The tender floor supports have now been fabricated and fitted to the tender tank floorplate. The water gauge connection below floor level has been cleaned of scale and prime painted in preparation for receiving the gauge.

The small canopy at the end of the corridor has been fitted. Where it meets the tender side, the top tender streamlining and the tender front plate have also to be finished. It’s quite a complicated coming together. I don’t think the boiler-making team are going to enjoy work where they can’t swing a big hammer or get max-amps on the job.

The rivet heads on the front of the tender front plate that secure the coal door frame have been ground down. There’s more to do, but the plate will be left flush when completed.

The speedo crank on the left trailing coupled wheel has now been fitted.

The little end bush machining continues. They are complete except for the slots for the oiling felts, which will be done off-site by one of our volunteers. The oiling rings that fit on the ends of the bushes have been roughed out. The keyways in the rod little ends and the ex-service keys have been examined. The keyways will be refurbished, as those in the coupling rods and big ends have been. It is most likely that new keys will also be required.

One of the little end bushes during machining by one of our Engineering Team volunteers.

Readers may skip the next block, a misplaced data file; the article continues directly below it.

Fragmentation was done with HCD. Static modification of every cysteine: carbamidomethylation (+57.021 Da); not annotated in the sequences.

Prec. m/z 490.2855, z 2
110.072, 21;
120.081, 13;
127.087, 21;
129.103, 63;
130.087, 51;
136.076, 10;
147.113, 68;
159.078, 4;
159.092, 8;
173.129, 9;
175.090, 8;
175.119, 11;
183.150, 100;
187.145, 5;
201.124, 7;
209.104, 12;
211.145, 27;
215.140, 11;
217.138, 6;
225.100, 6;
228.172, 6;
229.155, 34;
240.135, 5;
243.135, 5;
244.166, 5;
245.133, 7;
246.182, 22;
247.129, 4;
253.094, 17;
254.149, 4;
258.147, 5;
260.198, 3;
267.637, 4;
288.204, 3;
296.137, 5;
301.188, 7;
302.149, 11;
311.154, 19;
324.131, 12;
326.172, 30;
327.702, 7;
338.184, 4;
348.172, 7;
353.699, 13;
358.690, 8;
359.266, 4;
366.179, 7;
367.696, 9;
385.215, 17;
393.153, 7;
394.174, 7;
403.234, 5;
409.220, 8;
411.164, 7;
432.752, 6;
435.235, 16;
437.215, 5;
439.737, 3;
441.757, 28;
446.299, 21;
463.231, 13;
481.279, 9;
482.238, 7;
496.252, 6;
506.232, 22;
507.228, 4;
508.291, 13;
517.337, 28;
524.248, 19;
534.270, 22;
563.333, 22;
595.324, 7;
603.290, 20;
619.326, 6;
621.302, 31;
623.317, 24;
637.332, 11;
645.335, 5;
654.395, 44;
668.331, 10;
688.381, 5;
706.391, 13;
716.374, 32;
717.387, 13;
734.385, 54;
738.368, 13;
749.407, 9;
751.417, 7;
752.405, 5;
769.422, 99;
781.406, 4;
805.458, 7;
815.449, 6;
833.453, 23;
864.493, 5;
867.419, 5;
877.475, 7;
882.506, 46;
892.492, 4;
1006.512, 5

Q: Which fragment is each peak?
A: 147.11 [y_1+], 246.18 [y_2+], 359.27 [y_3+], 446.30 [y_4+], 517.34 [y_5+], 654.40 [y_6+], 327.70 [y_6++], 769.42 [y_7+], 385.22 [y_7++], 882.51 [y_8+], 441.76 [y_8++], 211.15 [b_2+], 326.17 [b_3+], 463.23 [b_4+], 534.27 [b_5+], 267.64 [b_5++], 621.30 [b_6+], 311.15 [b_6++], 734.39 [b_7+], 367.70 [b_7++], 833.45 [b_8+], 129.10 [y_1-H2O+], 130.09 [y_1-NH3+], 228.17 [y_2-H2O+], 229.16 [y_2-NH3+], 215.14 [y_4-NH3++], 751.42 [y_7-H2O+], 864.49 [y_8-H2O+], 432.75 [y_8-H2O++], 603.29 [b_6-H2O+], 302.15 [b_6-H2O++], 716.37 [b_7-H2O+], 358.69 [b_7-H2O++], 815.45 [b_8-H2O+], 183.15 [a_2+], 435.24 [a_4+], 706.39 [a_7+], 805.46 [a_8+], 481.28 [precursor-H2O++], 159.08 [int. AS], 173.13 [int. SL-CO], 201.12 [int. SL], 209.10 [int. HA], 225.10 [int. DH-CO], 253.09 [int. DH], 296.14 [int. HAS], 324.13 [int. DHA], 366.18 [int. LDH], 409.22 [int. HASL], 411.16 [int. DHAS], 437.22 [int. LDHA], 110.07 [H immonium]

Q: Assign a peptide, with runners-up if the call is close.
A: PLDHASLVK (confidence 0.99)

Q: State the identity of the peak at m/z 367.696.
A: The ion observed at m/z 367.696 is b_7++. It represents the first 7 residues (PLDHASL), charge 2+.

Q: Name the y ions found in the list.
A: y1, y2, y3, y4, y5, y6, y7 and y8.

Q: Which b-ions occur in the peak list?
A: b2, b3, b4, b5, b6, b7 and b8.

The reassembly of the valve gear continues. The outside valve heads have been put on their spindles in what should be their final positions. This required some machining of the central bosses of the leading heads to get them correctly positioned. The old head in this position was a middle head casting which has a differently dimensioned centre.

A white man wearing blue overalls, a face mask and black cap stands in the workshop
The CME ponders on the valve head positions on the spindle.

Just to ensure we knew what was going on, the dimensions of the valve, valve liners and distance to the valve crosshead were rechecked and this confirmed that the heads required modification. The leading right and left heads were modified and the assembly confirmed, as when on their spindles with the securing nuts tightened, the cotter pin holes in the valve spindles were correctly exposed.

The middle steam chest has been measured for setting its valve positions.

The height of the running surfaces for the valve crossheads is set with shims. New material was ordered and has now been ground to the correct thickness for the leading valve crossheads. These have been fitted and the heights to the valve spindles measured. This allows the dimensions for these valve crossheads to be finalised.

When we were happy with the valves, the union links were tried in position. We were aware that the left union link is bent. This was discovered during the fitting of the new motion pins. In addition, when the left piston crosshead was machined it was found that the crosshead sliding surfaces were not square to the drop link hole—probably to accommodate the union link. We are only talking thou’s, but that matters when the motion pin clearances are also thou’s.

The right side valve gear assembly with union link fitted.